Thursday, May 15, 2008

Should there be a Hubbie? Or a Bloggie?

The recent Norton Awards only reminded me of the wayward nature of award committees. Not that the IRNEs are any less error-prone - I mean seriously, Man of La Mancha? (I didn't even see it, btw - I hate that fucking show.) What's strangest is when the two awards mysteriously align, as was the case this year with the mediocre No Man's Land at the ART. How did it garner so many awards, from both the IRNEs and the Nortons? "Philistines attempting to look sophisticated" was one analysis, and I'm inclined to agree. To be fair, the Nortons were mostly respectable - all the acting awards went to people who deserved them (aside from ALF's Max Wright), either for the work cited or other roles (award committees tend to play catch-up). The directing awards were a little odder - I'd never have given one to David Wheeler for No Man's, but Paul Daigneault came through with Some Men (less so with Parade and Zanna Don't, but then neither piece is interpretively interesting). The production awards were likewise a mixed bag - Kentucky Cycle was probably the only fringe show everybody saw, Clean House, Sarah Ruhl's recycled Susan Sarandon movie, got the Louise Kennedy vote, and No Child was a bone tossed to the ART (which gets verry pissy when it's not recognized enough!). Not generally as solid a group as last year's awards, I'd say, and the whole thing felt compromised by the fact that the Nortons are now dumping all design work - be it for costumes, sound, lighting, or set - into one category (just so everyone can go home early, I guess).

But could another award committee do any better? It's an interesting question. Is it time for a third local theatre award, a Blogger, or Bloggie, to be decided only by the electronic media critics, who by and large tend to be a smarter bunch than the printies - or at least, write for a smarter audience? Actually, it's probably past time - only somebody else do it, I'm too busy!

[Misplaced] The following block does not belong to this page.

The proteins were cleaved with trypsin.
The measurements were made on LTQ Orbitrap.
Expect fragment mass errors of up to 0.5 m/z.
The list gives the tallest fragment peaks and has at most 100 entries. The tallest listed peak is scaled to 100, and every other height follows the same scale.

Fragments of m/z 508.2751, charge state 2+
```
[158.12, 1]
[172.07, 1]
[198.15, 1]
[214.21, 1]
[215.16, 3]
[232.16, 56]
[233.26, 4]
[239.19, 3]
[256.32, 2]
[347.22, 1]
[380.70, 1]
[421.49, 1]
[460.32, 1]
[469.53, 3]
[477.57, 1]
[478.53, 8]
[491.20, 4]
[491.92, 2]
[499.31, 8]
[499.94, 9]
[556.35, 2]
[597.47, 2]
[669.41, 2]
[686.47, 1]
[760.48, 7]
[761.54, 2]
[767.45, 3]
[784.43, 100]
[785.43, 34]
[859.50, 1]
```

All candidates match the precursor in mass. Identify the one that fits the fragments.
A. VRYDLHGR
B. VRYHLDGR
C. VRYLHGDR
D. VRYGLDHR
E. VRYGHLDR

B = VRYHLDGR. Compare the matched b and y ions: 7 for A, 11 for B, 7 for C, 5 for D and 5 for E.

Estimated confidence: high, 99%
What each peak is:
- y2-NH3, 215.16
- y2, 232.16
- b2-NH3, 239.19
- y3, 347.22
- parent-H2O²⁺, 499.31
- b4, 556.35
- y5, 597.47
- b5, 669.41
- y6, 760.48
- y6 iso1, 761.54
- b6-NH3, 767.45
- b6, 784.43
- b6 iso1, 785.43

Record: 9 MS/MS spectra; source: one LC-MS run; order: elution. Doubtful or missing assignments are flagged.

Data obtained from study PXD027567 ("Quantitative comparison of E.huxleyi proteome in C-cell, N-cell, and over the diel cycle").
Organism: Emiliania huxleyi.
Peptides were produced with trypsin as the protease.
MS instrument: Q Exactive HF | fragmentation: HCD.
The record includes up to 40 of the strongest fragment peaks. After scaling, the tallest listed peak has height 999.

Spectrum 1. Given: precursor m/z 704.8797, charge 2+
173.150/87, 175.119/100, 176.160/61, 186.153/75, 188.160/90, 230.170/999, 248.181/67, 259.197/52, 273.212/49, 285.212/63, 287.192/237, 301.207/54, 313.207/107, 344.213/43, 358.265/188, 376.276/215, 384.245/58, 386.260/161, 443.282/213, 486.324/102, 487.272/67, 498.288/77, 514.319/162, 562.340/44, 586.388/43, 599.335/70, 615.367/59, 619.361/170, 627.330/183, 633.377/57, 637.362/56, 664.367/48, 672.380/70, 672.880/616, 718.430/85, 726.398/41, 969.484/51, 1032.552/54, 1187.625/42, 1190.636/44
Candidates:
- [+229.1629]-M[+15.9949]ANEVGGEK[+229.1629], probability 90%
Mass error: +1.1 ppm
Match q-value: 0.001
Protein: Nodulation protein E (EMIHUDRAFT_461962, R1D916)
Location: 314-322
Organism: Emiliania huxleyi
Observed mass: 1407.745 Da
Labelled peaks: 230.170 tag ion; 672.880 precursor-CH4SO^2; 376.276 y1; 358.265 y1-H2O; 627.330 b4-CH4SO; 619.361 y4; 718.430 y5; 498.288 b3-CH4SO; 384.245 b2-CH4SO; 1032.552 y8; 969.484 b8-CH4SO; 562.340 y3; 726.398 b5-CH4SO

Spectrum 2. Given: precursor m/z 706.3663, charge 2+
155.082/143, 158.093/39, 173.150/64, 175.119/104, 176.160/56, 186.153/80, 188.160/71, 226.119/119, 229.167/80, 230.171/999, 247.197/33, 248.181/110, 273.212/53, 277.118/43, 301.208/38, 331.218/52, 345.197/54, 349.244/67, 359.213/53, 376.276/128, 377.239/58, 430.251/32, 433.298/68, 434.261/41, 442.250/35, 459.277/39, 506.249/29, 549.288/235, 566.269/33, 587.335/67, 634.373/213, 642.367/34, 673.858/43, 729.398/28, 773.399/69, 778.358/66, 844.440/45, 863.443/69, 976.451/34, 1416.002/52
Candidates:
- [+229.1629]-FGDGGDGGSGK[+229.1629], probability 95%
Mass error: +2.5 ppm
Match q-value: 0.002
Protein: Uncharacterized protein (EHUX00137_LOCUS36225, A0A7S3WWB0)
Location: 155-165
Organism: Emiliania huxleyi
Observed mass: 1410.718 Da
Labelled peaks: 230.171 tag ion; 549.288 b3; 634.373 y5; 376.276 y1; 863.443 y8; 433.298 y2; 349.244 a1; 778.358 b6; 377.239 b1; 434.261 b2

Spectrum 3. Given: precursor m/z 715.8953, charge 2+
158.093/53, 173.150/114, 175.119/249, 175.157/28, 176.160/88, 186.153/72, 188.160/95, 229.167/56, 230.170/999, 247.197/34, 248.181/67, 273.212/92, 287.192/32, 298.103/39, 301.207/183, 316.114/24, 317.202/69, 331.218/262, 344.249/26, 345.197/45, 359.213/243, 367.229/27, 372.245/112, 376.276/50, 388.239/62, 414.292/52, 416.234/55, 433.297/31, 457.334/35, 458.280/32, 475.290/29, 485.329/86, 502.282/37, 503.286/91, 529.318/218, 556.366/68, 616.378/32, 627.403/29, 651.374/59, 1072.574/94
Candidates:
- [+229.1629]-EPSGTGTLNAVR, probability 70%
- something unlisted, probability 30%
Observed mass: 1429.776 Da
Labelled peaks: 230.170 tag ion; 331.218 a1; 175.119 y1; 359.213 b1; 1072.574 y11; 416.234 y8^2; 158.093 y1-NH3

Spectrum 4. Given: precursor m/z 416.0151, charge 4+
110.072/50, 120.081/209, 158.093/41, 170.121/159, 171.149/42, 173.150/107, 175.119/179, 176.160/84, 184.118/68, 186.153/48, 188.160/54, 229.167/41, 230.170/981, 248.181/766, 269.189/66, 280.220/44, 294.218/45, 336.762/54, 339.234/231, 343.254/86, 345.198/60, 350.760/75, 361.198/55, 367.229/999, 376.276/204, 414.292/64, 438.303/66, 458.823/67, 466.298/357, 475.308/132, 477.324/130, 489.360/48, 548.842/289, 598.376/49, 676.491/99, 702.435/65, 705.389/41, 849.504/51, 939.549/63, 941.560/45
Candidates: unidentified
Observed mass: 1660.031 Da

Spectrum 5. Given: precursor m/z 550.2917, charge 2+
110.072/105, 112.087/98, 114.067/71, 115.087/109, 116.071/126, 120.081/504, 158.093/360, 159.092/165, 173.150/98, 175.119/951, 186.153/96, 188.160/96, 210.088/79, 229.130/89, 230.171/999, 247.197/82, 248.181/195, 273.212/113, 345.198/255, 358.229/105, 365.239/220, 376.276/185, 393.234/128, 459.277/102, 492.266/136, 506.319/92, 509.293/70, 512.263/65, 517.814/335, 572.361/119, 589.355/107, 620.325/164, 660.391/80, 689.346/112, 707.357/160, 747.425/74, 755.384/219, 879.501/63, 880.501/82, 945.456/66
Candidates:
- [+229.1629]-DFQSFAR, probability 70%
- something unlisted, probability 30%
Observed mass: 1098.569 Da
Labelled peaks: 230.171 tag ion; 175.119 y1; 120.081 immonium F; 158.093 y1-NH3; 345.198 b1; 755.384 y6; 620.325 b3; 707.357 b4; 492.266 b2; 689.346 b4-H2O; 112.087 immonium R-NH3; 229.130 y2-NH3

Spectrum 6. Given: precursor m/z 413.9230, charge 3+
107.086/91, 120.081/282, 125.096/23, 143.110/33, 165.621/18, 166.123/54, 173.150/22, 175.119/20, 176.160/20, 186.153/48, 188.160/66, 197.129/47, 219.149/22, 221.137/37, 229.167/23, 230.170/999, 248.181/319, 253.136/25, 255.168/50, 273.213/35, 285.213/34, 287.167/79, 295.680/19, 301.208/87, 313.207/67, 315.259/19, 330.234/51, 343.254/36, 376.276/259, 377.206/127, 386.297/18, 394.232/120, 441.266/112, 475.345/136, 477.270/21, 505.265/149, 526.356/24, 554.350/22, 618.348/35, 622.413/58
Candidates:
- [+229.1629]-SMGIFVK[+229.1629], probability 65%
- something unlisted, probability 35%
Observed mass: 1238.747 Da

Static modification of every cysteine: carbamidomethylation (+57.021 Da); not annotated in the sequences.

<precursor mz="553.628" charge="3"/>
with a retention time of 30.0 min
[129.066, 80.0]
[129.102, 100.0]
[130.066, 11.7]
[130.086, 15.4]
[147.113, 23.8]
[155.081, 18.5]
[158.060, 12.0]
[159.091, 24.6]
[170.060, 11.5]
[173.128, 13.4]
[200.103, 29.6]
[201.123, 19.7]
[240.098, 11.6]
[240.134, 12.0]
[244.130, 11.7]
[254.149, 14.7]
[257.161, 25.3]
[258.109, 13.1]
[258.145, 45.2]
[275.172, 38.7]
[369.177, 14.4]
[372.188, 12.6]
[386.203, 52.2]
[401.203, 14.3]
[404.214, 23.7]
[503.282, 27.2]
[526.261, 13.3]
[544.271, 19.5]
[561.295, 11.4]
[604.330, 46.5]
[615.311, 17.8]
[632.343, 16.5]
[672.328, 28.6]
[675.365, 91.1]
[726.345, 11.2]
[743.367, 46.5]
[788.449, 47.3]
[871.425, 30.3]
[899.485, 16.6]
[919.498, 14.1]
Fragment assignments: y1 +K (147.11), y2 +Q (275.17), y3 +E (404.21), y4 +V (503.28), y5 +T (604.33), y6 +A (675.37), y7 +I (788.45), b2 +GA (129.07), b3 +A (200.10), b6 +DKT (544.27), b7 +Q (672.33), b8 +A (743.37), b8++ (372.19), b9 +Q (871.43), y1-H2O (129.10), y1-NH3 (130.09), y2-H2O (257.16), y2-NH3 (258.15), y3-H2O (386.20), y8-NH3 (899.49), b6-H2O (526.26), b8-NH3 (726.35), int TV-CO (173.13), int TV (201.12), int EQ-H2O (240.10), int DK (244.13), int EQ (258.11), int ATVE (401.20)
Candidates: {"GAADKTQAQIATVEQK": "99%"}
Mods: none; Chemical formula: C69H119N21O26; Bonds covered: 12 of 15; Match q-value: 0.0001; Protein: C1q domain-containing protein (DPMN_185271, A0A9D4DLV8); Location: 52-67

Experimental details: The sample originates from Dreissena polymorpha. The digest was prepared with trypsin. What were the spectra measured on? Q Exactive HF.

1. I'm not sure there are enough internet only critics in the Boston area.

    The IRNE critics, for the most part, just aren't getting around as much as they used to. There are, of course, the stalwarts, but I have talked to a few theatre companies who have regularly been producing fringe theatre who have had trouble luring a sizable IRNE contingent to even a three week run.

    Seeing how the economy plays out across our theatre landscape will be a very interesting thing as well.

    Most fringe companies are powered by the income the company earns at the day job. As the belt tightens, theatre may become an expense that might need to be trimmed.

    Choices for awards ballots may become very narrow indeed.

  2. Building off what Art says, is there anything useful in the idea of starting something similar to the Helen Hayes Awards of Washington, DC or the Jeff Awards of Chicago? In those cases, participating theatres are guaranteed a specific number of adjudicators who are drawn from a pool of theatre artists, critics and veteran audience members.

    The pool of adjudicators from various walks of life has always been something that it seems to me that Boston could use - both for the plurality of opinion and also provide nominators that represent the audiences that see the shows.

    I'm also always interested by the function of award shows. Are they to celebrate the best of theatre, to recognize the local community, to provide another marketing tool for theatres to use (the Jeff Awards have the "Jeff Recommended" category which allows theatres to use the award process for marketing while the production is still running).